The Aesthete and the Amateur continues the debate between the qualified and the unqualified. The role play between critic Eleanor Medier and Heavy Writer extends from her immersion in writing the Symbolism article. She had in mind, since first viewing, to discuss Moondrift Tomorrow’s show and Talullah Winterwolf’s complex assemblages with Heavy. That was her first intention, but the two artists’ work naturally became examples of Symbolism. Moondrift displays two series in-world, so the elder is included in the Symbolism article, and the more recent, in the discussion with Heavy. Talullah’s pieces challenge the narrative talents of its observers! The contrast between these two artists perfectly presents the power of symbolic language, from intellectual in “Saying a Lot with a Little” to deep feelings in “Emotional Enigma.”
As these articles have all been in the planning for various amounts of time, fitting together in a continuum also uses several platforms. Finding new ways to use in-world book forms to online flexibility to social media enhancement, another form of media meld happens. What carried along the creative months of development, hopefully, is a new blend. It represents the artists’ freedom to create self-rules, while it takes advantage of what the platform inspires.
—Eleanor Medier, publisher, Sim Street Journal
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Please see the in-world edition of Sim Street Journal #16 with comparative and critical articles that add to this online content.
Available in kiosks and at the Sim Street Journal SL Office (Innu 40, 36, 1650).
— The in-world Journal has topics that relate to those who understand the virtual context, including photographs, parallel articles. It has tabs for more information, landmarks, and web links.
— The online Journal expresses what the virtual world offers the real one. It is a mirror that reflects parallel articles and provides links to supportive content.
Contributions are welcome if covering topics relevant to real world readers.
(Back issues are available on MARKETPLACE).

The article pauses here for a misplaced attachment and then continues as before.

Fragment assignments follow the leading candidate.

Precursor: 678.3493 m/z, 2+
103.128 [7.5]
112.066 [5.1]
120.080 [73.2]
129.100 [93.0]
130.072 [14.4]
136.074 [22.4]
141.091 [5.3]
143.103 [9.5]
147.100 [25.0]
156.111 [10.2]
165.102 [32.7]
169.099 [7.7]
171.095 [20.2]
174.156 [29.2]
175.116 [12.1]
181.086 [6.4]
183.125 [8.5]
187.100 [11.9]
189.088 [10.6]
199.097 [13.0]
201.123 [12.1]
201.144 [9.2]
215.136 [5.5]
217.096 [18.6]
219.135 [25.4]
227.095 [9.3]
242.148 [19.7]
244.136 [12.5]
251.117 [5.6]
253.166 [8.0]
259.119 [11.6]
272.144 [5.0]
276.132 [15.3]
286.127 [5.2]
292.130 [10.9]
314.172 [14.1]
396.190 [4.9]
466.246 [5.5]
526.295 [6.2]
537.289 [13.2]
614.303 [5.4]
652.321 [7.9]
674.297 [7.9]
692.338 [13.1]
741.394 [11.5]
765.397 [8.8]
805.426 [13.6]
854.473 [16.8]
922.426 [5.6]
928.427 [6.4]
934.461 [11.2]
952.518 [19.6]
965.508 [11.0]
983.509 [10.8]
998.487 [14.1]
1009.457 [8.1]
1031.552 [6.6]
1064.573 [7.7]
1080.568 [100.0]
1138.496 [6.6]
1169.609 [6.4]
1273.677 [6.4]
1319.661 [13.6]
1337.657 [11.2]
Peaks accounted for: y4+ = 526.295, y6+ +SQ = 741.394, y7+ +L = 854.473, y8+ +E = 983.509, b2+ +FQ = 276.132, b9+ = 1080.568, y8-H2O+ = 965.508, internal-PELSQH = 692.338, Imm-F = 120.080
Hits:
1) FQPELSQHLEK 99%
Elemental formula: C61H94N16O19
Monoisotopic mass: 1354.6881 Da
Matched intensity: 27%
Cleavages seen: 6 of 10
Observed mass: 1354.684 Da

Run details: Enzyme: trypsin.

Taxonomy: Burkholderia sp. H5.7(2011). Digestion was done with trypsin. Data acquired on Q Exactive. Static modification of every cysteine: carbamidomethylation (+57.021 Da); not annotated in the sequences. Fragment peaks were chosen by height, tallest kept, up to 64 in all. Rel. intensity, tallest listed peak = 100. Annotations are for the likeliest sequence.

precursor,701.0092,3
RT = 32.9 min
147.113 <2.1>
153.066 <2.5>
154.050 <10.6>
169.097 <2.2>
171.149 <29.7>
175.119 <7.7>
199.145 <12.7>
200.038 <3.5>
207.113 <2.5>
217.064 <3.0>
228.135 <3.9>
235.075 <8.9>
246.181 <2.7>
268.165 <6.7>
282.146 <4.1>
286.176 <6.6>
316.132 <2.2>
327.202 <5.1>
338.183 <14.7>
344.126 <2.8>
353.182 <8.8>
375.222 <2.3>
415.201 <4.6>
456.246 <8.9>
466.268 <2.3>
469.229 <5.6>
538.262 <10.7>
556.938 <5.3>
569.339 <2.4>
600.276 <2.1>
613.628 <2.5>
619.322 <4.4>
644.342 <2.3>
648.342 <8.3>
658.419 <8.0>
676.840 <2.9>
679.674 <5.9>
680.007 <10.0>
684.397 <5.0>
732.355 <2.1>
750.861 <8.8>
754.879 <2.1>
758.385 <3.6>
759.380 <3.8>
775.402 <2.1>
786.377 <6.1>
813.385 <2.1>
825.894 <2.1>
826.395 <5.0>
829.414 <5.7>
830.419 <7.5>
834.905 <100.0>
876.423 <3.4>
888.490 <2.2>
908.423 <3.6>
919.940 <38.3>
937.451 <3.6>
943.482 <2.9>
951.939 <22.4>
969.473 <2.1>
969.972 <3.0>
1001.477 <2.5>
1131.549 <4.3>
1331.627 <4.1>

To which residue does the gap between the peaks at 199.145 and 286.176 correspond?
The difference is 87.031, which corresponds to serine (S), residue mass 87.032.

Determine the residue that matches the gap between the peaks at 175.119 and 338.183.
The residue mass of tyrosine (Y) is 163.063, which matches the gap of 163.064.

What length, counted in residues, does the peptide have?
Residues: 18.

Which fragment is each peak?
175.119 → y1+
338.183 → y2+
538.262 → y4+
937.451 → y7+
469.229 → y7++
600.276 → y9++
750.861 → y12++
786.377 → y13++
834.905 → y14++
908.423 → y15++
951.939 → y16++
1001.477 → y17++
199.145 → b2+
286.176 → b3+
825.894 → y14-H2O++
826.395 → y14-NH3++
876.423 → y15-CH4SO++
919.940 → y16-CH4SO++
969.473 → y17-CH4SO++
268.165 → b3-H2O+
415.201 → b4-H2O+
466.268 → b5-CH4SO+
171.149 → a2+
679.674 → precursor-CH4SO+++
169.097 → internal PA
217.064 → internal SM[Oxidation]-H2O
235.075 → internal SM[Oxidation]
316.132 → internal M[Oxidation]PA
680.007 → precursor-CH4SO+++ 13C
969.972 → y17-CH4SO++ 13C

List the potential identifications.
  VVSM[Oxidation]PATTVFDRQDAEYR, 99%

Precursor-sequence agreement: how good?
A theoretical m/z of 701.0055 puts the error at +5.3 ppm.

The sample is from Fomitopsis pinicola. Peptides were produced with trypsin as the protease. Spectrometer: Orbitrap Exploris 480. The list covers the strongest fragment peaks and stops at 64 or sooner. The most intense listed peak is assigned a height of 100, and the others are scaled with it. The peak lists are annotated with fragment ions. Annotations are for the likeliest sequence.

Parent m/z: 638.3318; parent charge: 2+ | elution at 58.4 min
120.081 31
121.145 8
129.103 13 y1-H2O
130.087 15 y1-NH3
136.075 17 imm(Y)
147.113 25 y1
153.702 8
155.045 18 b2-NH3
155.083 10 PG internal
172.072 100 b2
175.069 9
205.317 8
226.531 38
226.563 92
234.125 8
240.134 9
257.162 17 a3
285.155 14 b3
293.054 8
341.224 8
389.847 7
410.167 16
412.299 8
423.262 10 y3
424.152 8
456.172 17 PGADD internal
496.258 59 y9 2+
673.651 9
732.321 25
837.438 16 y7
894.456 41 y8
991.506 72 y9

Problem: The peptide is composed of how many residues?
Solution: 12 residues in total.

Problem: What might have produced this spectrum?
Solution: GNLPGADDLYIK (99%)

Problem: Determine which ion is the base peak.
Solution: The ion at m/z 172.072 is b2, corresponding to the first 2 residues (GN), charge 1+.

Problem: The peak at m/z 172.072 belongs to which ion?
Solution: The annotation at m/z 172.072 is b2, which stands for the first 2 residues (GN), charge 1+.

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PLEASE THANK THE SPONSORS FOR SIM STREET JOURNAL #16
INDEX for all contributors and articles
Sim Street Journal #1: Virtual Reveals Real
Sim Street Journal #2: The Old in the New
Sim Street Journal #3: Magicians of Meaning
Sim Street Journal #4: Telling Stories
Sim Street Journal #5: Champions of Expression
Sim Street Journal #6: Overlapping Realities
Sim Street Journal #7: Luck Created
Sim Street Journal #8: Facing the Inevitable
Sim Street Journal #9: Motivated Learning
Sim Street Journal #10: Serious Fun
Sim Street Journal #11: Fantasy Fulfillment
Sim Street Journal #12: Insights from Extremes
Sim Street Journal #13: Bridging Boundaries
Sim Street Journal #14: Realities Blend
Sim Street Journal #15: Creative Collaborations
Sim Street Journal #16: Visual Music
Advertising Opportunities reach subscribers and viewers both in-world and out.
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Sim Street Journal explores the relevance of virtual to real commerce and culture.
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Eleanor Medier (avatar of Liane Sebastian)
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Liane Sebastian wears an editor’s hat, designer’s coat, and artist’s shoes.
Sim Street Journal explores the relevance of second to first life.
© 2015 by Liane Sebastian/Eleanor Medier, Sim Street Journal.
Articles cannot be reprinted without permission.